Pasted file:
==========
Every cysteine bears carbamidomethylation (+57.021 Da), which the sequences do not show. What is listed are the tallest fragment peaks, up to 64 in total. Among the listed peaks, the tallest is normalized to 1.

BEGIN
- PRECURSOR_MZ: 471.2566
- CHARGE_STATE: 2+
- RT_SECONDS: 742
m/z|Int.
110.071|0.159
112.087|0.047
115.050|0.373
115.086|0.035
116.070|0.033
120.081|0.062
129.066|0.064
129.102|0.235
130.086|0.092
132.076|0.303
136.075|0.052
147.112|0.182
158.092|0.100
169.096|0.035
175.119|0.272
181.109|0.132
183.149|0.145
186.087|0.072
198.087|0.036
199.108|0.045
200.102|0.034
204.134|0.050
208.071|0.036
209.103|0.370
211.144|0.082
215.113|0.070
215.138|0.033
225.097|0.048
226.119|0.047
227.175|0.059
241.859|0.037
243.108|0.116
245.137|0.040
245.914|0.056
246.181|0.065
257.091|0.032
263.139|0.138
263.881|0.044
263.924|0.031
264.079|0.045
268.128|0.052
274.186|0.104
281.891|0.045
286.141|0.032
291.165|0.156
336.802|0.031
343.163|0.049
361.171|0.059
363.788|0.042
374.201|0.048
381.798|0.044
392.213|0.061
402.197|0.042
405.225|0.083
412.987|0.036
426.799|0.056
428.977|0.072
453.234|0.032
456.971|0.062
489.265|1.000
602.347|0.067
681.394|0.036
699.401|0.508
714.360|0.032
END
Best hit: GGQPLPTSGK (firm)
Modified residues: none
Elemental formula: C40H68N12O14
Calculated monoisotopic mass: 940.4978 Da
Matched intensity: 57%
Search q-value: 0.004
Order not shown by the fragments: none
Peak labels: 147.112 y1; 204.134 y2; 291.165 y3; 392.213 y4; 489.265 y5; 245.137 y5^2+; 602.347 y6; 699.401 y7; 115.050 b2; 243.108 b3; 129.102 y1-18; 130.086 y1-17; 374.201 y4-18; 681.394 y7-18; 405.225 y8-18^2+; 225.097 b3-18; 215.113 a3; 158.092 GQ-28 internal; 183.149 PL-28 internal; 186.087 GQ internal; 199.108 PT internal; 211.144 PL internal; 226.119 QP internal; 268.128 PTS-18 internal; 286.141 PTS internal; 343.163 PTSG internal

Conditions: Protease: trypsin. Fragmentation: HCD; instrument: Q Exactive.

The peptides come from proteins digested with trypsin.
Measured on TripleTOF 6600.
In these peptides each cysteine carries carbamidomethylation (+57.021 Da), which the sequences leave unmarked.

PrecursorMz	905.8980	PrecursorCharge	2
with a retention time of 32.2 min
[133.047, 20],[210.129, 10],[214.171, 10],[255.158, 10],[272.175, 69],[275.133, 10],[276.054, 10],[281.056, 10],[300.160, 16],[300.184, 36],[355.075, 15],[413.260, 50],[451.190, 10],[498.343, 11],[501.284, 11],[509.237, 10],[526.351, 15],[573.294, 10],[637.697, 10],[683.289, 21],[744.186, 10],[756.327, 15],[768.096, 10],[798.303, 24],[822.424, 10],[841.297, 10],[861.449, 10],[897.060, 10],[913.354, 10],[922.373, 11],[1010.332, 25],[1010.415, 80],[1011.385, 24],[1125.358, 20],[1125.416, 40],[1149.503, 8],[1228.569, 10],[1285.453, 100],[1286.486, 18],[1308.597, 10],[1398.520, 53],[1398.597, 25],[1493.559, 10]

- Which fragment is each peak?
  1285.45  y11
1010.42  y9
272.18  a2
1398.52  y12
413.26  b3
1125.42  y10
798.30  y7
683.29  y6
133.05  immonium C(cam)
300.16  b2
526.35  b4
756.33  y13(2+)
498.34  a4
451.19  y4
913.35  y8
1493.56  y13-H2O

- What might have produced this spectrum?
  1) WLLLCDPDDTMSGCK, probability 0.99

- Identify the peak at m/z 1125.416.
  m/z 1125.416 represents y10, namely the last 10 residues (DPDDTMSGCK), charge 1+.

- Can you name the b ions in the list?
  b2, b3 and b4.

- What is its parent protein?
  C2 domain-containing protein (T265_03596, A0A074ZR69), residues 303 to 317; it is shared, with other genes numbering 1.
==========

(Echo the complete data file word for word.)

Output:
Every cysteine bears carbamidomethylation (+57.021 Da), which the sequences do not show. What is listed are the tallest fragment peaks, up to 64 in total. Among the listed peaks, the tallest is normalized to 1.

BEGIN
- PRECURSOR_MZ: 471.2566
- CHARGE_STATE: 2+
- RT_SECONDS: 742
m/z|Int.
110.071|0.159
112.087|0.047
115.050|0.373
115.086|0.035
116.070|0.033
120.081|0.062
129.066|0.064
129.102|0.235
130.086|0.092
132.076|0.303
136.075|0.052
147.112|0.182
158.092|0.100
169.096|0.035
175.119|0.272
181.109|0.132
183.149|0.145
186.087|0.072
198.087|0.036
199.108|0.045
200.102|0.034
204.134|0.050
208.071|0.036
209.103|0.370
211.144|0.082
215.113|0.070
215.138|0.033
225.097|0.048
226.119|0.047
227.175|0.059
241.859|0.037
243.108|0.116
245.137|0.040
245.914|0.056
246.181|0.065
257.091|0.032
263.139|0.138
263.881|0.044
263.924|0.031
264.079|0.045
268.128|0.052
274.186|0.104
281.891|0.045
286.141|0.032
291.165|0.156
336.802|0.031
343.163|0.049
361.171|0.059
363.788|0.042
374.201|0.048
381.798|0.044
392.213|0.061
402.197|0.042
405.225|0.083
412.987|0.036
426.799|0.056
428.977|0.072
453.234|0.032
456.971|0.062
489.265|1.000
602.347|0.067
681.394|0.036
699.401|0.508
714.360|0.032
END
Best hit: GGQPLPTSGK (firm)
Modified residues: none
Elemental formula: C40H68N12O14
Calculated monoisotopic mass: 940.4978 Da
Matched intensity: 57%
Search q-value: 0.004
Order not shown by the fragments: none
Peak labels: 147.112 y1; 204.134 y2; 291.165 y3; 392.213 y4; 489.265 y5; 245.137 y5^2+; 602.347 y6; 699.401 y7; 115.050 b2; 243.108 b3; 129.102 y1-18; 130.086 y1-17; 374.201 y4-18; 681.394 y7-18; 405.225 y8-18^2+; 225.097 b3-18; 215.113 a3; 158.092 GQ-28 internal; 183.149 PL-28 internal; 186.087 GQ internal; 199.108 PT internal; 211.144 PL internal; 226.119 QP internal; 268.128 PTS-18 internal; 286.141 PTS internal; 343.163 PTSG internal

Conditions: Protease: trypsin. Fragmentation: HCD; instrument: Q Exactive.

The peptides come from proteins digested with trypsin.
Measured on TripleTOF 6600.
In these peptides each cysteine carries carbamidomethylation (+57.021 Da), which the sequences leave unmarked.

PrecursorMz	905.8980	PrecursorCharge	2
with a retention time of 32.2 min
[133.047, 20],[210.129, 10],[214.171, 10],[255.158, 10],[272.175, 69],[275.133, 10],[276.054, 10],[281.056, 10],[300.160, 16],[300.184, 36],[355.075, 15],[413.260, 50],[451.190, 10],[498.343, 11],[501.284, 11],[509.237, 10],[526.351, 15],[573.294, 10],[637.697, 10],[683.289, 21],[744.186, 10],[756.327, 15],[768.096, 10],[798.303, 24],[822.424, 10],[841.297, 10],[861.449, 10],[897.060, 10],[913.354, 10],[922.373, 11],[1010.332, 25],[1010.415, 80],[1011.385, 24],[1125.358, 20],[1125.416, 40],[1149.503, 8],[1228.569, 10],[1285.453, 100],[1286.486, 18],[1308.597, 10],[1398.520, 53],[1398.597, 25],[1493.559, 10]

- Which fragment is each peak?
  1285.45  y11
1010.42  y9
272.18  a2
1398.52  y12
413.26  b3
1125.42  y10
798.30  y7
683.29  y6
133.05  immonium C(cam)
300.16  b2
526.35  b4
756.33  y13(2+)
498.34  a4
451.19  y4
913.35  y8
1493.56  y13-H2O

- What might have produced this spectrum?
  1) WLLLCDPDDTMSGCK, probability 0.99

- Identify the peak at m/z 1125.416.
  m/z 1125.416 represents y10, namely the last 10 residues (DPDDTMSGCK), charge 1+.

- Can you name the b ions in the list?
  b2, b3 and b4.

- What is its parent protein?
  C2 domain-containing protein (T265_03596, A0A074ZR69), residues 303 to 317; it is shared, with other genes numbering 1.